MJ was my hero when I was a kid.  I literally had everything MJ.  When I was 9, I even went to the store and purchased his #45 jersey with a bunch quarters, nickels, and dimes, the day it was released.  I had over 300+ MJ cards.  I had the posters.  I had the wardrobe.   I had the shoes.  In my opinion, there is no question he is still the greatest basketball player ever to play.  Will Lebron be better?  I honestly don’t think so.  There is only one MJ.

ESPN’s, Wright Thompson, released a pretty impressive long-form piece on MJ’s basketball career, business endeavors, and current mental psyche.  I have to admit, I felt absolutely empty as I read it.  As I finished the article, I felt extremely sad for MJ.  In a way, my childhood heart aches for him.

I mean, this guy has everything.  But, really, he has nothing.

If you are a child of the 80s and 90s, then take 30-minutes and read this article.  I bet your childhood heart breaks too.

Are Men the Weaker Sex?

In a recent article at the Harvard Business Review, Alison Beard doesn’t really come out and call men weak.  She does, however, use the word silent in her description of men today.  Her framework for this description is found in a simple and provocative message:

The feminist movement has been so effective in advancing women over the past several decades that the ability of men to thrive–indeed, their fundamental role in society–is now in peril.

We have, at everyone’s fault, said that it is not okay for men to have any powerful role in the advancement of society anymore.  Books are coming out called The End of Men and Men on Strike that point to this phenomenon of men being afraid to move forward in the world of work because they are potentially afraid to admit their own weakened position–again, by the fault of everyone.

Listen, I am totally okay with women in the workplace.  I am totally okay with women who are stellar candidates for CEO positions.  I am totally okay with women who function as great CEOs.  I would even be fine working for a good woman leader in the work place.  However, I am not okay with men being afraid to speak out, work hard, and move our society forward, even if it steps on the toes of the feminist movement.

So, for example, when a female CEO openly discriminates against a male job candidate, no one says a word.  Conferences and events geared toward helping women in business remain commonplace, even in industries where they’re reaching parity with men.  Research centers focused on women win grants, but no one demands comparable funding for studies on men.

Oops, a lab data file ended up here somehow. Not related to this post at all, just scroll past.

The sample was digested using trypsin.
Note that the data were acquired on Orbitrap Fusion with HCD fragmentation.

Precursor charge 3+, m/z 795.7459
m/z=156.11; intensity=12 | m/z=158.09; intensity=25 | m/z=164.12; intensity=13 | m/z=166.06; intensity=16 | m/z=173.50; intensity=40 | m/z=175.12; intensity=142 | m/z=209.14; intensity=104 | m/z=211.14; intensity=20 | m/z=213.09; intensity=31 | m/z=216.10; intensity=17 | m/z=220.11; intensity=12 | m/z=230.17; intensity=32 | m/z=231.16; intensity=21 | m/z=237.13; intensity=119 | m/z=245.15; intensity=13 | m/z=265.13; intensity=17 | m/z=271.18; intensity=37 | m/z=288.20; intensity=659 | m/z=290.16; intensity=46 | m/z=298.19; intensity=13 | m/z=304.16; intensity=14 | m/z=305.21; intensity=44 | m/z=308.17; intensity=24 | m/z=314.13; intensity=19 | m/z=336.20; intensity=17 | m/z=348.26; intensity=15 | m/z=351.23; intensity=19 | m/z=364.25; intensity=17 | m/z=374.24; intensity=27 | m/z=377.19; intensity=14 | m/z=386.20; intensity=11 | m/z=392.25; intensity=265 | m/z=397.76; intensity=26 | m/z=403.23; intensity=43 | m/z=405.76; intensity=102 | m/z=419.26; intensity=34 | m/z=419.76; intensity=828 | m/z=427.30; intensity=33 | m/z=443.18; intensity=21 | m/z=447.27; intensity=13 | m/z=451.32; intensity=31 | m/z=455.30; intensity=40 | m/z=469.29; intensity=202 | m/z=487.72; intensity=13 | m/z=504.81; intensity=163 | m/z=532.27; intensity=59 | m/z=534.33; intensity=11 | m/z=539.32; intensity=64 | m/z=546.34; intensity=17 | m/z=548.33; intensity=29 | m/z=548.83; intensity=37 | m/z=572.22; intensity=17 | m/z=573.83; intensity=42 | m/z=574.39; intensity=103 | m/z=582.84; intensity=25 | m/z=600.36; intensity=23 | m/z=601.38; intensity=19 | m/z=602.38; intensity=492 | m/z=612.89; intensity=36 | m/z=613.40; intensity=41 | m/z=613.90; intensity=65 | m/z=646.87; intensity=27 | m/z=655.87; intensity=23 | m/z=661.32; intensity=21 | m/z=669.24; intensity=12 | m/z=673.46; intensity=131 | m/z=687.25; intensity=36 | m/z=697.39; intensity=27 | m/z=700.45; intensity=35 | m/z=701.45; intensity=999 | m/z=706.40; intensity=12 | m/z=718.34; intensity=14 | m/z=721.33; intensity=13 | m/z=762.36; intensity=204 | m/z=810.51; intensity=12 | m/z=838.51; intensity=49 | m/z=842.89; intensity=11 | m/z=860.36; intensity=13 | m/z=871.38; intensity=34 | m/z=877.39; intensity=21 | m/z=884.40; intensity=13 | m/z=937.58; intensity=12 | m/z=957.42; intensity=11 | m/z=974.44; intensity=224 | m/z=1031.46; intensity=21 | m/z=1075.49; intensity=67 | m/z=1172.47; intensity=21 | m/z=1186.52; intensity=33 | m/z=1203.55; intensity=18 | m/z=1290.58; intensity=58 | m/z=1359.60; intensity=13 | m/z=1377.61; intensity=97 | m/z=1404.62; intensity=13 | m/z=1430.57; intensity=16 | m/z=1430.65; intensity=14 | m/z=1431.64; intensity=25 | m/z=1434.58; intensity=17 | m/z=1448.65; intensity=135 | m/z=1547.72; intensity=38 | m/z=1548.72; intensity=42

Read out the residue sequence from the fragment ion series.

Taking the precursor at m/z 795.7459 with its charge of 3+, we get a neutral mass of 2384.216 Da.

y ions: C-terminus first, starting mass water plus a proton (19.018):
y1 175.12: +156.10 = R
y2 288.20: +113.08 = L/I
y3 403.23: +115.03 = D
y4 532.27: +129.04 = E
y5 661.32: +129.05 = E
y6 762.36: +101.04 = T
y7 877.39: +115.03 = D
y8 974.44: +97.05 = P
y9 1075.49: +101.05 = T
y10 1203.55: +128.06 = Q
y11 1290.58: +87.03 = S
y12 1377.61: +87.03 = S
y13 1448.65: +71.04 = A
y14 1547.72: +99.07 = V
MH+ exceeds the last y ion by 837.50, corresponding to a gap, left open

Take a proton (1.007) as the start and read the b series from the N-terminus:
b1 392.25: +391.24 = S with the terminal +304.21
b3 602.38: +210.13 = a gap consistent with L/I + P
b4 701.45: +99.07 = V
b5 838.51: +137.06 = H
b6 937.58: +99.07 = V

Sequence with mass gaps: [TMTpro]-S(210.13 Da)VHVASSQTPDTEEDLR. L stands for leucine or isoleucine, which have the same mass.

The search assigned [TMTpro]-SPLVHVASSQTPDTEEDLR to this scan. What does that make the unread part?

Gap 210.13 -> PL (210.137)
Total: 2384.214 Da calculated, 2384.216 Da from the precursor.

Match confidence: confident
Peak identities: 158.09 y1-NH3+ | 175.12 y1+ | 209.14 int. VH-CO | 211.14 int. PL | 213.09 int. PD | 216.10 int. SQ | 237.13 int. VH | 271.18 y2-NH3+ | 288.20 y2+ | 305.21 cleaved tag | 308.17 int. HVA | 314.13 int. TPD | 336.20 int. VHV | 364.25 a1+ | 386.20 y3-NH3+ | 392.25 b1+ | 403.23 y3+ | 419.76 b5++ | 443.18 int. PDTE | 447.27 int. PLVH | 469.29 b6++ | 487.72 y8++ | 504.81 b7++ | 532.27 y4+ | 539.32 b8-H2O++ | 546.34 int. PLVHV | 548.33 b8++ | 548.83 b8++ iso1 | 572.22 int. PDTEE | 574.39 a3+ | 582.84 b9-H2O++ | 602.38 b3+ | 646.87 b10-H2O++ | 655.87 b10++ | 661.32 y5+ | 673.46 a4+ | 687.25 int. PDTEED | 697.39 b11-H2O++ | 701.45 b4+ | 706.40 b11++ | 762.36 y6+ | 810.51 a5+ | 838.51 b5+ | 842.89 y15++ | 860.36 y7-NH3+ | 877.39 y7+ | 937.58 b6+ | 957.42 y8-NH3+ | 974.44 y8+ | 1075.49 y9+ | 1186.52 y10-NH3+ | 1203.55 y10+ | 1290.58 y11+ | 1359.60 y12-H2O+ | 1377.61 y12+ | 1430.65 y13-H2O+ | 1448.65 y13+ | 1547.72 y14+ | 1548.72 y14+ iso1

I don’t know about you, but I am sick of wimpy men who can’t adapt to an ever-increasing white-collar, female-launching, male-discriminate society.  As Beard states,

No man wants to be branded a whiny antifeminist by the growing sisterhood of leaders who are women.

My question for men (and women) is:  Why not?

This should be something we should talk about.  This is something there should be conferences on.  This is something there should be books written about.  This is something we should talk about in our churches.  This is something research centers should get grants for.

I, personally, am sick of the silence.

Sundays are for Family Time (And 3 Other Lies)

Sundays are not for family time.  I hear people say this all of the time, like it’s an automated response to an unasked question.  It’s almost as if people have this preconceived thought that pastors are going to ask them where they were when they missed their worship gathering on Sunday.  No, Sundays are not for family time.  Sundays are not for getting together with family at restaurants, homes, or any other place.  They are not intended to gather for birthday parties, go hiking, or simply, just hangout with family.

What’s more, Sundays are not for relaxation.  They are not for sleeping in and resting.  They are not for catching up on the sleep you lost throughout the week, or the weekend, when not sleeping.  Though not as popular as the first excuse, I still have heard it before.  Sundays seem, to many, as a luxury.  A luxury that has allowed them the choice of getting up or not getting up.  A luxury that points to two words:  entitlement and uncommitted.

Sundays are also not for working.  Though I am the first to extend grace to those who must work for whatever the case may be, and I am certainly by no means a Sabbatarian, Sundays are not necessarily for working.

And Sundays are not for sports.  Sundays are not for focusing entirely on youth sports, traveling/competitive sports, professional football, or even the NBA All Star Game — though that last one is hard for me to say.  No, Sundays are not necessarily for any type of competition.

No, Sundays are for corporate worship.

 

2 Great Reviews on Reformational Manhood